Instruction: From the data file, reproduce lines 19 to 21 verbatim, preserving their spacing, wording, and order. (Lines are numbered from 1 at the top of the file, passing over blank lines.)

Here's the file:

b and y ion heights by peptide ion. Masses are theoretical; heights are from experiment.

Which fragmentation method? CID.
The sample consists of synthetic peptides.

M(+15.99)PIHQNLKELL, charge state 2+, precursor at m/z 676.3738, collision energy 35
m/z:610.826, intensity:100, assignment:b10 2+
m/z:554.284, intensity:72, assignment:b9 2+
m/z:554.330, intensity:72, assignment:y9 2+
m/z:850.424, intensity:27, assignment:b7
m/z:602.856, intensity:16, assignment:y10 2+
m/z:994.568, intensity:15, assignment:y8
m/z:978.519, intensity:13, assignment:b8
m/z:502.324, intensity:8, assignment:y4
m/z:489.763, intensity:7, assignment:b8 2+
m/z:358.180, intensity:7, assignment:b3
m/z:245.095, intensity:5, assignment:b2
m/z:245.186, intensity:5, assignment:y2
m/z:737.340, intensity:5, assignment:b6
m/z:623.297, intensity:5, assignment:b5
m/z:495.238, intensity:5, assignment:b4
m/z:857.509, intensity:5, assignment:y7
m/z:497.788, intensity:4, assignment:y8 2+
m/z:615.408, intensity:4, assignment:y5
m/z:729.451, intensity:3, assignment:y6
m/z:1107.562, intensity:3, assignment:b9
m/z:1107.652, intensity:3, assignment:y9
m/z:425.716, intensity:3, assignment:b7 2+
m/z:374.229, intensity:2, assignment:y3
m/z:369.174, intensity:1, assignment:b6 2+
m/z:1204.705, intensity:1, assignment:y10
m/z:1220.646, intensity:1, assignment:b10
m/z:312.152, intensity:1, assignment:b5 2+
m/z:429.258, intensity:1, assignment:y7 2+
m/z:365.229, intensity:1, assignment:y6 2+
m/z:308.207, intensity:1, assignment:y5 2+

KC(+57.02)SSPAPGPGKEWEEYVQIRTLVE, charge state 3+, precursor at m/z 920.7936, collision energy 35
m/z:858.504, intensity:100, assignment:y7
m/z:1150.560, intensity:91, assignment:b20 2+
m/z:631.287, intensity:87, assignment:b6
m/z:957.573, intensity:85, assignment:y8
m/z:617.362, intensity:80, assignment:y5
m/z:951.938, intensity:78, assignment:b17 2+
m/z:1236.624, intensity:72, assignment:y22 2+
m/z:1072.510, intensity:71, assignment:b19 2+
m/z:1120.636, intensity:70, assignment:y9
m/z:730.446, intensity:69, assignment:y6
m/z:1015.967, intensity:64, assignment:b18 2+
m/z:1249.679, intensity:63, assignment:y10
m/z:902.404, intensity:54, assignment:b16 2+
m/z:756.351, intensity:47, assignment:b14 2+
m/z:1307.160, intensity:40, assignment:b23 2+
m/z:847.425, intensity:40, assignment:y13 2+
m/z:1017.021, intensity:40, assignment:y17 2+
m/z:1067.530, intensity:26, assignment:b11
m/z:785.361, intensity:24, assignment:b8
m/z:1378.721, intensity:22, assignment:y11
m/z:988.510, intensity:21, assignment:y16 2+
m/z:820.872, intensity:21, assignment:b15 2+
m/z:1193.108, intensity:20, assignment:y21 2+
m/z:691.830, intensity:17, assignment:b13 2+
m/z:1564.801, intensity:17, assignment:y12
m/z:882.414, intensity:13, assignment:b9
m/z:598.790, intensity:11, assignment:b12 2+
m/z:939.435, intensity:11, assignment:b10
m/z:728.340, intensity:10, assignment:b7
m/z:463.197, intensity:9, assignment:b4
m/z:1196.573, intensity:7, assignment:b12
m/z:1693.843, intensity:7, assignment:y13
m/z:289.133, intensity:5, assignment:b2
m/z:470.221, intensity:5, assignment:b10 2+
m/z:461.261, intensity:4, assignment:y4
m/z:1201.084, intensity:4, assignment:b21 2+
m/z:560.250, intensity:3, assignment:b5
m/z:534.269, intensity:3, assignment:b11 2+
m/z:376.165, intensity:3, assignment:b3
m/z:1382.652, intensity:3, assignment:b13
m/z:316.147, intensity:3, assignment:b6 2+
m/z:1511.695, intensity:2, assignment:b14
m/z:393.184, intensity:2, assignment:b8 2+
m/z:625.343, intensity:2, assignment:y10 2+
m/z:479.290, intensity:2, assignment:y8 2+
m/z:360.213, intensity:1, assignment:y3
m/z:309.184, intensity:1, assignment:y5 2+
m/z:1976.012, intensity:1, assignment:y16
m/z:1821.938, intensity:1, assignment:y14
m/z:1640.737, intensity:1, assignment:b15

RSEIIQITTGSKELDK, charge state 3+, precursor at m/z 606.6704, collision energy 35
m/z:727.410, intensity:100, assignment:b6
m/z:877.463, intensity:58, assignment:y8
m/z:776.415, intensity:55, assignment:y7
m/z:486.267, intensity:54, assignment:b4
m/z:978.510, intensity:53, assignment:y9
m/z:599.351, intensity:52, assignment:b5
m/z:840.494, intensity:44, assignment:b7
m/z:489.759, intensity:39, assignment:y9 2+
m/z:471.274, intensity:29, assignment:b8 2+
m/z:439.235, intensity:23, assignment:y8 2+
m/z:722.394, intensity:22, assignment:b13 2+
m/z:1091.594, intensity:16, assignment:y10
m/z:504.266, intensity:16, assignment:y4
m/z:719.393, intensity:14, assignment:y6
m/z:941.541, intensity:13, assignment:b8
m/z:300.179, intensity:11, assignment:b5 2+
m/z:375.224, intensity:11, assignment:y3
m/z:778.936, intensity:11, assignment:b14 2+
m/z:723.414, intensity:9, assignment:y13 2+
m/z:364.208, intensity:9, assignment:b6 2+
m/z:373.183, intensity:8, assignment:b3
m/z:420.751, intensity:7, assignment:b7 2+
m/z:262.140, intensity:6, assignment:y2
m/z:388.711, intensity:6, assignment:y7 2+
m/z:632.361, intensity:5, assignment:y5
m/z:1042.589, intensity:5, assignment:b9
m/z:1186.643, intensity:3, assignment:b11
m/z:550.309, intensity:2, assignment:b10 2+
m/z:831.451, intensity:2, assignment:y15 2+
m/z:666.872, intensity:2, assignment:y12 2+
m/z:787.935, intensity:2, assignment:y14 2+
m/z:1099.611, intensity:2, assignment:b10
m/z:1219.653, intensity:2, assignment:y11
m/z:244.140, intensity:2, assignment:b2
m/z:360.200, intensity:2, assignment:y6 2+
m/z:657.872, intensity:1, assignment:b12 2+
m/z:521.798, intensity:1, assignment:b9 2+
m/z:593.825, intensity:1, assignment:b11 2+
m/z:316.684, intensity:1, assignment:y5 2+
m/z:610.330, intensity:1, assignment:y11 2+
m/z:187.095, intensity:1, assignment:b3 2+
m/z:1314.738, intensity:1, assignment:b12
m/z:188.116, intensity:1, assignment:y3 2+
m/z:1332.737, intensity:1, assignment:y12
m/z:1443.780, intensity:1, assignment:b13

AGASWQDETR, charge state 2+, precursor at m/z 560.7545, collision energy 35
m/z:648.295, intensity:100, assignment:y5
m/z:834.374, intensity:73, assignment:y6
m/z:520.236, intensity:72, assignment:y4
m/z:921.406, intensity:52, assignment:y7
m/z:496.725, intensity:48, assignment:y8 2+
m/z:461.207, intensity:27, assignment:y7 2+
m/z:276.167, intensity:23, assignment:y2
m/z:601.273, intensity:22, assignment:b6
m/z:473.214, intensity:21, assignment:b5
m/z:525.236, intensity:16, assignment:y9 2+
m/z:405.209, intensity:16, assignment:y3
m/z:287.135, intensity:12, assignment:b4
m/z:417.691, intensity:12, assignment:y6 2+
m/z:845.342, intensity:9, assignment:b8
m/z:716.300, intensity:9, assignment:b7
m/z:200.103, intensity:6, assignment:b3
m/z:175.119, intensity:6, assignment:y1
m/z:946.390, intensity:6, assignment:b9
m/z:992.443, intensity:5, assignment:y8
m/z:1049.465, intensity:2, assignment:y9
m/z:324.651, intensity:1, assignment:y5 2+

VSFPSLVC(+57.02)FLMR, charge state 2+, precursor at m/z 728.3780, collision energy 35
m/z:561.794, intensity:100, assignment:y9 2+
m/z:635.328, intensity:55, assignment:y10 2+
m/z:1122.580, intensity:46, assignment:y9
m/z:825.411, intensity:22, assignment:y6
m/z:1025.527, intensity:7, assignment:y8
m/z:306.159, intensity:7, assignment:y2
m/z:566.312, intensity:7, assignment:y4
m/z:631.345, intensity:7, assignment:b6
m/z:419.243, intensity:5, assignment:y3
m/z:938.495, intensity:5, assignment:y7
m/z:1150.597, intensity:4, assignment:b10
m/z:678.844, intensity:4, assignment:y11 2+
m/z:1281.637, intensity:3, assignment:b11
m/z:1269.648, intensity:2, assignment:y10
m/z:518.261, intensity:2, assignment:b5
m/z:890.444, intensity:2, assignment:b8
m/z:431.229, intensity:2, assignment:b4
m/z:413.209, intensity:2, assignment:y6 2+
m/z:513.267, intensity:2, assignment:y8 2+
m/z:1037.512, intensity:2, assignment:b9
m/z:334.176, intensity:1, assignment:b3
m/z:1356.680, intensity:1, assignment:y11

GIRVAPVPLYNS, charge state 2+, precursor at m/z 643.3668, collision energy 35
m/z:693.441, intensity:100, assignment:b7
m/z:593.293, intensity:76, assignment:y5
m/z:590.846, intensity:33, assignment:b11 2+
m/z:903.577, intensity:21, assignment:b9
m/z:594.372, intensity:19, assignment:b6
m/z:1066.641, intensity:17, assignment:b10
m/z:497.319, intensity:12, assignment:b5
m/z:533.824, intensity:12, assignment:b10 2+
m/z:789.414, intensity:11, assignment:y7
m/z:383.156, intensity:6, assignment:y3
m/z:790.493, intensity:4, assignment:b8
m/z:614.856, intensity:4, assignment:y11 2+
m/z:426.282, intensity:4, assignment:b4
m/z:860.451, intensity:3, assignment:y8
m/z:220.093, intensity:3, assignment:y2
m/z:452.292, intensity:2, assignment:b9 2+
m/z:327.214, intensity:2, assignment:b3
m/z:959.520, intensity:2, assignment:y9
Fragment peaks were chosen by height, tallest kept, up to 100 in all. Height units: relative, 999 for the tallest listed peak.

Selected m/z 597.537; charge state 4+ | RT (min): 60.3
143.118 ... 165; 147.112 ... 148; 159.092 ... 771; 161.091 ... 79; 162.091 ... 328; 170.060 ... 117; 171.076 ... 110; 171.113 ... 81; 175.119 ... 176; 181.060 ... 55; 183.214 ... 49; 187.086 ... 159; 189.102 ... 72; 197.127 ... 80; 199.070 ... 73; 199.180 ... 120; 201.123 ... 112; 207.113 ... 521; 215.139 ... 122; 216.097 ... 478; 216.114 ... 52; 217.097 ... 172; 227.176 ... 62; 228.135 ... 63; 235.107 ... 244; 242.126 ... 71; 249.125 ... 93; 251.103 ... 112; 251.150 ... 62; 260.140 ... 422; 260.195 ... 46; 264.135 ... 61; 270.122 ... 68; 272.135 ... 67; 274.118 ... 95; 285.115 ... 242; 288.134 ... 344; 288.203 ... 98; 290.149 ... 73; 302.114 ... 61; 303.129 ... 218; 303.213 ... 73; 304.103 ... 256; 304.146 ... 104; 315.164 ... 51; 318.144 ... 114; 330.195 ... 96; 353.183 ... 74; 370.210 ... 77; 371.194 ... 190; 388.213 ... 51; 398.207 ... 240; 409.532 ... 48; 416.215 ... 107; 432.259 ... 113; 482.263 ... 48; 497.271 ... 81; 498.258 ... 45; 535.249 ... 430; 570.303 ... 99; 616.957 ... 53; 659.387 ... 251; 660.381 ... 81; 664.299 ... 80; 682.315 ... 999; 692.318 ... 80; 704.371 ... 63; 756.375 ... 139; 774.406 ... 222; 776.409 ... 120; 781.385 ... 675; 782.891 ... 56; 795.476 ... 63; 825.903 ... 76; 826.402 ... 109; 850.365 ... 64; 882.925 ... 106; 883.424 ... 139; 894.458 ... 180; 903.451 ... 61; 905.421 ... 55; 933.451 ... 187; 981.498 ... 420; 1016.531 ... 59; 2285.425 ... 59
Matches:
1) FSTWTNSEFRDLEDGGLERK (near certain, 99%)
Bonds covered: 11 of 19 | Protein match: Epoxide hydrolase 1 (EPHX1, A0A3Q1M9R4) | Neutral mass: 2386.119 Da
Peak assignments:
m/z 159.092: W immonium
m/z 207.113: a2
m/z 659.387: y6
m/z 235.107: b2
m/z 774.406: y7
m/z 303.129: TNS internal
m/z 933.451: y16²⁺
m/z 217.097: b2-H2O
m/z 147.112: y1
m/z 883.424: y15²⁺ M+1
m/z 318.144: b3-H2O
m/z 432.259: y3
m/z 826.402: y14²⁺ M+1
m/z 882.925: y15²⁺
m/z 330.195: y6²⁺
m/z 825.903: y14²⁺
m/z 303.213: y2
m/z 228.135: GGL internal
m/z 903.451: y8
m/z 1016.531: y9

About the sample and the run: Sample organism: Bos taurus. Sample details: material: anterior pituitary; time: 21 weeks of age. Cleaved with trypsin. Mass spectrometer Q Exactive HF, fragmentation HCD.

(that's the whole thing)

m/z:495.238, intensity:5, assignment:b4
m/z:857.509, intensity:5, assignment:y7
m/z:497.788, intensity:4, assignment:y8 2+